So far, 2021 hasn’t been a great year for either side of the conventional 60/40 portfolio.
Stocks, as measured by the S&P 500
have dropped 6% this year. Bonds, as measured by the S&P U.S. government bond index, also have dropped 6% this year. And looking at the longer term, future stock-market returns may be lower due to elevated valuations and slowing growth, and bond returns could struggle in a new inflationary environment, making the historical roughly 8% annual return for the 60/40 portfolio tough to achieve.
David Rosenberg, the longtime Wall Street veteran and chief economist and strategist at Rosenberg Research, offers an interesting way to spice up that portfolio: carbon credits. While the global volumes of nearly $700 billion are still relatively small, they have been growing rapidly as the world tries to meet the climate objectives in the Paris Agreement. Europe has the largest marketplace, but there are others, including in California as well as a group of Eastern U.S. states.
Rosenberg says there is still plenty of growth left, as just 20% of global emissions are covered by some sort of carbon price, whether that is a tax or a cap-and-trade system. “With 2030 fast approaching, the chance that further cap-and-trade systems come online for portions of the remaining 80% of unregulated emissions is non-trivial in our opinion (though, admittedly, some governments will likely go the tax route),” he says. China just launched its trading program, and while it so far only covers coal and gas-fired power plants, the country plans to expand it to other industries.
He adds that the cost of carbon credits are less than that of decarbonizing technology. “While eventually R&D breakthroughs will get to a point where the economics will switch, it does not appear that we are there just yet,” he says.
The IHS Markit global carbon index, which tracks the most liquid segments of the carbon credit futures market, has delivered an annualized return of 29% since its inception in 2014, far better than the 10% return for stocks, 1% return for bonds and fractionally higher gain for commodities over this time frame. However, its annualized volatility is twice that of stocks, and there have been four separate 30%+ drawdowns since the middle of 2014.
For a portfolio, Rosenberg points out not only are carbon credits favorable on a risk-adjusted basis, they also have a low correlation to other asset classes. He says allocating a 10% weight to carbon futures in a portfolio would have generated an 8% return, against 6.4% for the traditional 60/40, on slightly lower volatility. “We are not recommending investors indiscriminately shift 10% of their portfolio into carbon credits. But, given the fact that this asset has offered favorable risk-adjusted returns in the past, and led to an improved Sharpe ratio in a theoretical portfolio, we believe it is worth considering as a potential investment,” he says.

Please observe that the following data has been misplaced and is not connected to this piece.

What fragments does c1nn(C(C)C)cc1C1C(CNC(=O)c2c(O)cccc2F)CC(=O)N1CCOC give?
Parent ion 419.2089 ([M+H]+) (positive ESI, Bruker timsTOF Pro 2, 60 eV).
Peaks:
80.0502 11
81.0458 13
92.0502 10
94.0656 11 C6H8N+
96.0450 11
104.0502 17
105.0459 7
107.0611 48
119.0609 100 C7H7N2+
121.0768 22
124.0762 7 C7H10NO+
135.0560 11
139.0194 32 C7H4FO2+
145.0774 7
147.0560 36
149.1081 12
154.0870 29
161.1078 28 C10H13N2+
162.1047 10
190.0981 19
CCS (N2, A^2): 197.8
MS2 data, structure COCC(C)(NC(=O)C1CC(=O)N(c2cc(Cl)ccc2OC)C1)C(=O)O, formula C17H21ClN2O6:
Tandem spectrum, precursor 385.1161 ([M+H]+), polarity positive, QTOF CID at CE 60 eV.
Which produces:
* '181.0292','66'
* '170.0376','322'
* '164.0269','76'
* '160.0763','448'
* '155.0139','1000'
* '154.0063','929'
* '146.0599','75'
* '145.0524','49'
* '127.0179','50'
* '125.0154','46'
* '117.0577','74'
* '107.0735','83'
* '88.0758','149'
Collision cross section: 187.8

The simplest way to add carbon credits, he says, is via the KraneShares Global Carbon Strategy ETF
which is benchmarked to the IHS Markit global carbon index. It should be noted that ETF’s year-to-date performance is….also a 6% decline.
French President Emmanuel Macron is overwhelmingly the favorite to win re-election, but his lead in polls is narrowing, ahead of Sunday’s first round of elections. Expectations are that Macron will face the far-right politician Marine Le Pen in two weeks’ time. Philippe Gudin, chief European economist at Barclays, say Macron’s pledge to increase the retirement age to 65 is one factor in his recent unpopularity, as well as the news about the nearly €900 million spent on consultancy firms by the French government. The top two finishers will hold a debate on April 21.
The U.S. economics calendar is thin after a busy week of Fedspeak, as attention already is turning to next week’s inflation report. Expectations are building for the European Central Bank to lift interest rates, with two banks forecasting a first increase in September.
The latest deadly attack from Russia was on rail stations in eastern Ukraine, where officials said at least 30 civilians died.
is looking to pay truck drivers as much as $110,000.
CEO Elon Musk said there would be 2023 deliveries of the Cybertruck pickup and Tesla Semi at a nighttime event at the Texas gigafactory.
U.S. stock futures
were pointing to a second day of gains, after a 0.4% advance for the S&P 500 broke a two-session losing streak.
was trading under $1.09 ahead of Sunday’s first round of French elections.
Here were the most active stock-market tickers as of 6 a.m. Eastern.
TV’s Dr. Oz — Mehmet Oz, running for the U.S. Senate in Pennsylvania — is worth more than $100 million, campaign disclosures show.
and NASA are working on a new type of battery, that will avoid the use of rare metals currently needed for lithium-ion batteries.
A shock result in an experiment could spark a physics revolution.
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